A number of GPs have called on the Health Service Executive to open up walk-in PCR community test centres, following increased demands for the service.

Doctors and opposition parties have raised concerned about difficulties people are having in getting timely PCT tests for Covid-19.

The highest number of daily Covid-19 swabs carried out in the community so far during this pandemic was recorded yesterday.

The HSE said more than 26,000 appointments for PCR tests were offered in centres around the country on Monday, the "busiest day to date in community testing".

It said that it has "consistently carried out more than 20,000 tests per day" over the last number of weeks, amid "sustained, extremely high demand".

The community testing service was originally set up to deliver 15,000 tests per day, but this has increased as extra measures have been implemented - including agreements with private testing companies to operate centers on behalf of the HSE at Dublin, Cork and Shannon Airports.

The HSE said it is also continuing to recruit additional staff to the community test centres and working to put additional external resources in place to increase capacity.

As of 11am this morning, there were no appointments for PCR testing available today in 13 counties through the HSE's self referral portal.

These include the larger cities of Dublin, Cork and Waterford.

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Monaghan-based GP Dr Ilona Duffy said walk-in test centres in areas with high levels of Covid-19 must be opened up.

Speaking on RTÉ's Today with Claire Byrne, Dr Duffy said difficulty in accessing PCR tests is creating huge frustration for people with symptoms, who are then relying on antigen tests, which are not always accurate.

She said the delay in accessing PCR tests means it is going to be very difficult to keep people on board with the message that those who are symptomatic should stay home and get tested.

Dr Knut Moe, who is based in Dublin, said the HSE should look at ways of meeting capacity and while the system is coping, it obviously cannot meet the demand that is being required on a same day basis.

The calls come as the 14-day incidence of Covid-19 in Ireland is now over 1,266 cases for every 100,000 people.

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Covid lead for the Irish College of General Practitioners, Dr Nuala O'Connor, said she understands the frustration people may feel when trying to book a test online and the longer waiting times in some areas.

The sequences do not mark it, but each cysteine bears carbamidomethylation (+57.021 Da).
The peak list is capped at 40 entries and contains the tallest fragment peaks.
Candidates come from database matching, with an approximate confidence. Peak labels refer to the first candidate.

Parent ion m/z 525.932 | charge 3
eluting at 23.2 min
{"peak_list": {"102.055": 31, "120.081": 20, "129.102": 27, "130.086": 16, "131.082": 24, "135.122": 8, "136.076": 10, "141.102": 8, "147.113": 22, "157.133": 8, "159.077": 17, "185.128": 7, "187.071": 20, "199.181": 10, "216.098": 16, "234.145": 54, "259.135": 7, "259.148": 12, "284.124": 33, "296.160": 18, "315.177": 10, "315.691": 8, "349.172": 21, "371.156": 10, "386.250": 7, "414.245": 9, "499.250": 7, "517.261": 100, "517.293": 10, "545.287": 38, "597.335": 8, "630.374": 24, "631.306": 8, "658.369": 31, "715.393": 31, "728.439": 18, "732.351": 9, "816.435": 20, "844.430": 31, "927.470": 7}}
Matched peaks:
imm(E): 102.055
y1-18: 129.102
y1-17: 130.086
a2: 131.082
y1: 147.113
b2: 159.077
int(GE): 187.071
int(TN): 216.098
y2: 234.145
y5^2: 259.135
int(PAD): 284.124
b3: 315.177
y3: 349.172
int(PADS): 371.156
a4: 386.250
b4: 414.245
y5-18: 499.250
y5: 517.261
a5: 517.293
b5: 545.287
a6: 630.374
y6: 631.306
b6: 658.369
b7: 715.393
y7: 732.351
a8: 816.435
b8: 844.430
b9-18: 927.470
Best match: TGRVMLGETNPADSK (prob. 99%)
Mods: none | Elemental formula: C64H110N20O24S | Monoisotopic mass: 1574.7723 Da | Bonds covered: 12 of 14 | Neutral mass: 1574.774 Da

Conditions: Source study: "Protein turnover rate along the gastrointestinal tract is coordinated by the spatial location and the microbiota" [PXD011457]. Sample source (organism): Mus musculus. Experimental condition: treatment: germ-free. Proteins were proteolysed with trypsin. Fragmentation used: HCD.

However, she said that any delay in getting an appointment for a PCR test does not affect the way people should behave if they have symptoms.

"If you have symptoms of infection, you should be self-isolating, staying at home and away from work until at least 48 hours until after your symptoms resolve, or longer if you turn out to be Covid positive."

"So if there's going to be a day or two delay in getting a PCR test, what you do yourself doesn't actually change."

She said the testing availability varies from region to region.

"In Donegal, there's loads of tests available today. It was a hotspot a few weeks ago. Cork happens to be a hotspot today, there's a lot of Covid circulating in Cork, like many counties, and that's why the delay is there", she said.

Dr O'Connor said there has been a big increase in people looking for telephone advice or to be seen in person for respiratory symptoms - a lot of which is not Covid - because "there are loads of other viruses circulating".

She said this wave of the pandemic is different due to the protection afforded to people from vaccination and that the infections are not translating into as much serious disease.

Dr O'Connor said that people should take action to protect themselves.

"If we want to be able to have a nice Christmas, we all need to be careful about who we meet, the number we meet, and try to reduce the number of social contacts. The only way this virus spreads is when we get together."

No tests in Dublin for 'love nor money'

Meanwhile, the Sinn Fein Leader Mary Lou McDonald has called on the Minister for Health to come before the Dáil to explain the major difficulties around PCR test capacity and delays in rolling out antigen tests.

People Before Profit TD Richard Boyd Barrett called for walk-in PCR tests and he said you cannot get a test in Dublin for "love nor money".

The counties with the highest incidence are Westmeath with 1,792 cases for every 100,000 people; Louth has 1,757 cases per 100,000 people and Carlow has 1,709 cases per 100,000 people.

Latest data is from the Health Protection Surveillance Centre, shows that overall, the average age of cases is around 33.

Of the 60,309 cases over the two week period, the source of transmission is still under investigation in 40,362 or almost 67% of cases.

Additional reporting Fergal Bowers